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Smoking Poems

Wrongfellow.
I like cigars Beneath the stars, Upon the water...

Cigarette Rings.
How it blows! How it rains! I'll not turn out to-night; ...

Motto For A Tobacco Jar.
Come! don't refuse sweet Nicotina's aid, But woo the...

To My Meerschaum.
There's a charm in the sun-crested hills, In the qui...

Those Ashes.
Up to the frescoed ceiling The smoke of my cigarette...

A Song Without A Name.
AIR: "_THE VICAR OF BRAY_." 'Twas in Queen Bess's gold...

Smoking Spiritualized.
The following old poem was long ascribed, on apparently...

A Symphony In Smoke.
A pretty, piquant, pouting pet, Who likes to muse and ...

Too Great A Sacrifice.
The maid, as by the papers doth appear, Whom fifty tho...

Ode To Tobacco.
Come then, Tobacco, new-found friend, Come, and thy ...

On A Broken Pipe.
Neglected now it lies, a cold clay form, So late with ...

The Dreamer's Pipe.
Meerschaum, thing with amber tip, Clutched between the...

Sublime Tobacco.
But here the herald of the self-same mouth Came breath...

Another Match.
_AFTER A.C. SWINBURNE._ If love were dhudeen olden, ...

The Pipe Critic.
Say, pipe, let's talk of love; Canst aid me?...

Virginia's Kingly Plant.
_BY AN "OLD SALT."_ Oh, muse! grant me the power (I...

Meerschaum.
Come to me, O my meerschaum, For the vile street organ...

It May Be Weeds.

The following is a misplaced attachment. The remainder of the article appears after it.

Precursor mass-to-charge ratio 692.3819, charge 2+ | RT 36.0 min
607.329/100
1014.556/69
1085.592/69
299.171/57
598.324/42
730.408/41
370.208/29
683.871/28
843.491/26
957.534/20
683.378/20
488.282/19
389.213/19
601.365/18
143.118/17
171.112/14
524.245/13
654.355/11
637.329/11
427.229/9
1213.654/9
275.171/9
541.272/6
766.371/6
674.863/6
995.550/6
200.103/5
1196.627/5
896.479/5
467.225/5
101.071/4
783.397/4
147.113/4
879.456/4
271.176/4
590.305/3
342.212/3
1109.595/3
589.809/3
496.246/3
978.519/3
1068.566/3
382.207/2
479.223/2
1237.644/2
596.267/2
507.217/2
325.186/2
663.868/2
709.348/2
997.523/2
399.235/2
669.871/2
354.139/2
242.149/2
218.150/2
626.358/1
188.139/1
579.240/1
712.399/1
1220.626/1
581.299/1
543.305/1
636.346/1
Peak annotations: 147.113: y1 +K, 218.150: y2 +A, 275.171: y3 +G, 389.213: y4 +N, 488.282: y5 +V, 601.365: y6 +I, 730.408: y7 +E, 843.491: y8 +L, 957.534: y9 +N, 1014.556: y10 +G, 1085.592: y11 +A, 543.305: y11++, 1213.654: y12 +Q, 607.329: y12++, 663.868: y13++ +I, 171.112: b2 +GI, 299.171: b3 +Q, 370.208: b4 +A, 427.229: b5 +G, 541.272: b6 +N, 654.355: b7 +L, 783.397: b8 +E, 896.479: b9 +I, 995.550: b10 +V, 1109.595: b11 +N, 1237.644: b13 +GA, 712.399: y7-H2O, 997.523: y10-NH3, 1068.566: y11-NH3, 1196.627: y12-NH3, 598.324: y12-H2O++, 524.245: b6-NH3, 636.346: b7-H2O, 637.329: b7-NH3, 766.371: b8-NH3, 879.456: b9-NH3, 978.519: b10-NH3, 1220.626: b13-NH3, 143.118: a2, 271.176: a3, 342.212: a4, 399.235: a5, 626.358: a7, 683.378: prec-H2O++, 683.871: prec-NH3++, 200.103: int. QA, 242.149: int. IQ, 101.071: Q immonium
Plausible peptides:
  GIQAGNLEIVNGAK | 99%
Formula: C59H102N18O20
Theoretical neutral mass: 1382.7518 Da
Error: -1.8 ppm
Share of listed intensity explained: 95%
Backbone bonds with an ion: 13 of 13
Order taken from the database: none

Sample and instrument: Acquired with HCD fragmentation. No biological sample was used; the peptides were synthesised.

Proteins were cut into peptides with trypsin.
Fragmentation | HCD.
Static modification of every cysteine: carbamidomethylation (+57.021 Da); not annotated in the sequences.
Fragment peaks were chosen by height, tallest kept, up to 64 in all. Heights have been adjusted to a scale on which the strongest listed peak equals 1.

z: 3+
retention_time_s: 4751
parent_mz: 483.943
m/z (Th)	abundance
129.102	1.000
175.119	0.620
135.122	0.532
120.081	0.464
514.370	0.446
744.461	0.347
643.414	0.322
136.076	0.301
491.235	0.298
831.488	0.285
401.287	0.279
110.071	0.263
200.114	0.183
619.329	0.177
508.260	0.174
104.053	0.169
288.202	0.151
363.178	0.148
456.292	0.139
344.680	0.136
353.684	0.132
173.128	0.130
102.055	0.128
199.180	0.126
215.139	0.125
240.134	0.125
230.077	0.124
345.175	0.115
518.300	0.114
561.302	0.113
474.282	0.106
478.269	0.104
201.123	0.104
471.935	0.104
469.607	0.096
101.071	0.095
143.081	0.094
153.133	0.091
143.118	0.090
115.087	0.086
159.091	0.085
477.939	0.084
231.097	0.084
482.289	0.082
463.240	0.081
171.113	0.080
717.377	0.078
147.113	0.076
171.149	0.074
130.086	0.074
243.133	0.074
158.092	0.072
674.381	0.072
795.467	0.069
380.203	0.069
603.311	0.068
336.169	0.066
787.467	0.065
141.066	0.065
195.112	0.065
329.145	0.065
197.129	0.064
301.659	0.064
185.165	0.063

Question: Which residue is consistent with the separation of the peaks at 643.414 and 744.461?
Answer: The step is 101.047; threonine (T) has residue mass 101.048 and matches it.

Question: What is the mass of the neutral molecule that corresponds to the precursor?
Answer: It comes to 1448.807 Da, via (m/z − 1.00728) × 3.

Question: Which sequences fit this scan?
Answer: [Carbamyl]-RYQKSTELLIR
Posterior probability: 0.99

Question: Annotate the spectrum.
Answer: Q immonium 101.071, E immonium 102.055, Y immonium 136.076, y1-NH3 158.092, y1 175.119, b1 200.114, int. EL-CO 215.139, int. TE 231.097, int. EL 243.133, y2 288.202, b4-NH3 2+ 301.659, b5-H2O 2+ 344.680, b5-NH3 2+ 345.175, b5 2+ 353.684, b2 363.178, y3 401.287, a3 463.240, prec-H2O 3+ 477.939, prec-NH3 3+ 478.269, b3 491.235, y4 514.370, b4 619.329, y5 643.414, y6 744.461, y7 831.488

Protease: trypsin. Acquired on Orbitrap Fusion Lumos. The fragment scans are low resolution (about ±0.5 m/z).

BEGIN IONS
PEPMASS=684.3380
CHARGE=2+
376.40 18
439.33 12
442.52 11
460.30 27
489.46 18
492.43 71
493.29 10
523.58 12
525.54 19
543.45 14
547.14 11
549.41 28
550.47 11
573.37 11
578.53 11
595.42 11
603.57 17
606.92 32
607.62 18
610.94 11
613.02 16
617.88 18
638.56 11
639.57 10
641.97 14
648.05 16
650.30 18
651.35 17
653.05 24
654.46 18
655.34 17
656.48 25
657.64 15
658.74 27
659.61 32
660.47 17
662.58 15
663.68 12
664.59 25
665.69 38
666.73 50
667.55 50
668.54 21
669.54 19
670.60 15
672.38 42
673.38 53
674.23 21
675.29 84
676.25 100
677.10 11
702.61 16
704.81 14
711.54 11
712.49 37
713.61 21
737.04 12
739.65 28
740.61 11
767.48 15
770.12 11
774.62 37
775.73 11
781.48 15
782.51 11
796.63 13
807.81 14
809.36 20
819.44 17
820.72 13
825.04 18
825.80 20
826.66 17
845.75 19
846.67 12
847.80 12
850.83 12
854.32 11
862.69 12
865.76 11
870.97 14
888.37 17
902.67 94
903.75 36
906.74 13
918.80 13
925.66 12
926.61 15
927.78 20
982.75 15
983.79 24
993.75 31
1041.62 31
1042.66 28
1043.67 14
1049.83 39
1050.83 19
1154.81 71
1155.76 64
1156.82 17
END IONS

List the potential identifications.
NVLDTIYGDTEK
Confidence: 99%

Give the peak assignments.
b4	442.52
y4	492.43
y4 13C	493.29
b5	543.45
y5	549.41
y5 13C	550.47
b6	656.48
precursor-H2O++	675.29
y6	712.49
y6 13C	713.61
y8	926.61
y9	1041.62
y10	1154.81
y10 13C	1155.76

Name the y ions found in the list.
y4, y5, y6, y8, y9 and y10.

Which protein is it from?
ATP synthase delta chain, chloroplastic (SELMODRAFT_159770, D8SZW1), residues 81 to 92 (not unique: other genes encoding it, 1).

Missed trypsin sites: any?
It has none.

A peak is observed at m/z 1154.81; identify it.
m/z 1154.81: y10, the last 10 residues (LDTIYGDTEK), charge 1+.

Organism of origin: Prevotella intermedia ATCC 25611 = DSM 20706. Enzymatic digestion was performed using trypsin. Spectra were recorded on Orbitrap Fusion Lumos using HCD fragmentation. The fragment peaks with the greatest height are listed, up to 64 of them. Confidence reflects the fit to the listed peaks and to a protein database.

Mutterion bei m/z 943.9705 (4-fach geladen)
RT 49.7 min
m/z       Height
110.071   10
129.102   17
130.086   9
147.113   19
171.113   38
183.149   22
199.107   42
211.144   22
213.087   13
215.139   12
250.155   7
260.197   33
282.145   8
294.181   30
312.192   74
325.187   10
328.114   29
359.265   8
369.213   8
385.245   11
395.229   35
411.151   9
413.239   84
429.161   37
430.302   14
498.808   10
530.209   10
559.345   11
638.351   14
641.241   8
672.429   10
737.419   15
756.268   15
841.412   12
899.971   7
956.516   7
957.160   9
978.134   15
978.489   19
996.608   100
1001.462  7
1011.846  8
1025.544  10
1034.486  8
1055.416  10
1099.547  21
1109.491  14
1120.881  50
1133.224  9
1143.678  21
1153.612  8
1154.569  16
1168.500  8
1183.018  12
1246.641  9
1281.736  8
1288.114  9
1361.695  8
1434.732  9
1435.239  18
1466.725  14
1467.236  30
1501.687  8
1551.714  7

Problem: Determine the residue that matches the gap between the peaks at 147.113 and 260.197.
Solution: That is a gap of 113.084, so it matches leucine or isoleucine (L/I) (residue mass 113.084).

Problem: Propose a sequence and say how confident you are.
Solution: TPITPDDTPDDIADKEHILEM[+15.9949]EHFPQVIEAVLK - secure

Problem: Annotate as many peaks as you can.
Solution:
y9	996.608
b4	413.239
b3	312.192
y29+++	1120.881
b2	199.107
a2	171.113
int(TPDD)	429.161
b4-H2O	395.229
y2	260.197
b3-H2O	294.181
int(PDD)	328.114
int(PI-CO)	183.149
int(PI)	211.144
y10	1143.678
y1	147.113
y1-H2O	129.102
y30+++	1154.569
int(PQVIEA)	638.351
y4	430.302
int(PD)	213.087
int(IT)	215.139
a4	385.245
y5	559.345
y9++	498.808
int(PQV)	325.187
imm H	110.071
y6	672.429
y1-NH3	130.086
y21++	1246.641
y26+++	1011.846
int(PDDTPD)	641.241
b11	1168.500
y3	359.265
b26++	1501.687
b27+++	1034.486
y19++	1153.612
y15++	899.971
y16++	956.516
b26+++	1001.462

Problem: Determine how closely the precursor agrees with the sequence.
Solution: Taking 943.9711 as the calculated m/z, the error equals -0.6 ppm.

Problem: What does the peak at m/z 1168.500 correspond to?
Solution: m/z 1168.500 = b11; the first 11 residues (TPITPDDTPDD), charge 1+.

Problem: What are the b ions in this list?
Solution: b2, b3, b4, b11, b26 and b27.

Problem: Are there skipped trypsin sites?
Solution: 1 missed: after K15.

It may be weeds I've gathered too; But even weeds...

Two Other Hearts.
Full tender beamed the light of love down from his manl...

How It Once Was.
Right stout and strong the worthy burghers stood, ...



IN THE OL' TOBACKER PATCH.








I jess kind o' feel so lonesome that I don't know what to do,
When I think about them days we used to spend
A hoein' out tobacker in th' clearin'--me an' you--
An' a wishin' that the day was at an end.
For the dewdrops was a sparklin' on the beeches' tender leaves
As we started out a workin' in the morn;
An' th' noonday sun was sendin' down a shower of burnin' sheaves
When we heard the welcome-soundin' dinner-horn.
An' th' shadders round us gathered in a sort of ghostly batch,
'Fore we started home from workin' in that ol' tobacker patch.

I'm a feelin' mighty lonesome, as I look aroun' to-day,
For I see th' change that's taken place since then.
All th' hills is brown and faded, for th' woods is cleared away;
You an' me has changed from ragged boys to men;
You are livin' in th' city that we ust to dream about;
I am still a dwellin' here upon the place,
But my form is bent an' feeble, which was once so straight and
stout,
An' there's most a thousand wrinkles on my face.
You have made a mint of money; I, perhaps have been your match,
But we both enjoyed life better in that ol' tobacker patch.

S.Q. LAPIUS.





Next: MAECENAS BIDS HIS FRIEND TO DINE.

Previous: HER BROTHER'S CIGARETTE.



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